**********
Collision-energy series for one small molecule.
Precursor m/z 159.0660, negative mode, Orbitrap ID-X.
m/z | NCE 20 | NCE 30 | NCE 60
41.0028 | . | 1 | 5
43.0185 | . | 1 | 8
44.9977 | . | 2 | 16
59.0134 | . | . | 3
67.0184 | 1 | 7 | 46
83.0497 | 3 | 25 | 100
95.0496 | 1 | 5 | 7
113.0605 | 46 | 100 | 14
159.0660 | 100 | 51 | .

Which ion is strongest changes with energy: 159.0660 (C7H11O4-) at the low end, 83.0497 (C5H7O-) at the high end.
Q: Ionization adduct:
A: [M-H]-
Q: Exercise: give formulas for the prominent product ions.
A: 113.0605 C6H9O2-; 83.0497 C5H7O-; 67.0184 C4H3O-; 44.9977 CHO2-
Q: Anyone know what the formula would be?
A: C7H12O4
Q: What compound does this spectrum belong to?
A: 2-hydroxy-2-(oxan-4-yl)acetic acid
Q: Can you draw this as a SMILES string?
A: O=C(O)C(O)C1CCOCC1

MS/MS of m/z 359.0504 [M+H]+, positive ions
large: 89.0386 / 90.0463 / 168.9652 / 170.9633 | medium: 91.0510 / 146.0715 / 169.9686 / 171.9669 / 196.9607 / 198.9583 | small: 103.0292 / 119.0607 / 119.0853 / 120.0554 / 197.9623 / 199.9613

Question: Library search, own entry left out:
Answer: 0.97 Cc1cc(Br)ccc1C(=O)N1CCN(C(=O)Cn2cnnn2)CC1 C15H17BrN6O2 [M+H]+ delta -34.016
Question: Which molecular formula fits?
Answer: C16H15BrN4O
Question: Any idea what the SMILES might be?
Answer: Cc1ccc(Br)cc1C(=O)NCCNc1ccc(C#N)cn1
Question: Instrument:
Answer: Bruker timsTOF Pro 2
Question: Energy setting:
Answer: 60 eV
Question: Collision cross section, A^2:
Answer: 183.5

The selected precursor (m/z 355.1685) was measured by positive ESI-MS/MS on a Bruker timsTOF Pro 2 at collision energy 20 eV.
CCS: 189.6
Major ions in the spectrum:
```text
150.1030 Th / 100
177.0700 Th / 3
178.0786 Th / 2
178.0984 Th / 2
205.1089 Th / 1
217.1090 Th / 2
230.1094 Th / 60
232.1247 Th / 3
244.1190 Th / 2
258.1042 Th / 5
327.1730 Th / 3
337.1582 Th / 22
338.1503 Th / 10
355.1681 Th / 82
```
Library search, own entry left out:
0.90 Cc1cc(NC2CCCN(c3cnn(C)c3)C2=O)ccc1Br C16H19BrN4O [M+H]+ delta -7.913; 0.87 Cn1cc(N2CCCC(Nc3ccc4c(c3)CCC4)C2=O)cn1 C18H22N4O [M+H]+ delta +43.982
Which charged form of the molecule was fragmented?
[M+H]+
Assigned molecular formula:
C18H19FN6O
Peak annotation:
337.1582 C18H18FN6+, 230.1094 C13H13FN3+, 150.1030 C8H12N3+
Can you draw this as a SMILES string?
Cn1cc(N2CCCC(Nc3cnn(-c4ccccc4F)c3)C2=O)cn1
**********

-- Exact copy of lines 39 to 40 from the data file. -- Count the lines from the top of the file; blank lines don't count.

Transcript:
CCS: 189.6
Major ions in the spectrum: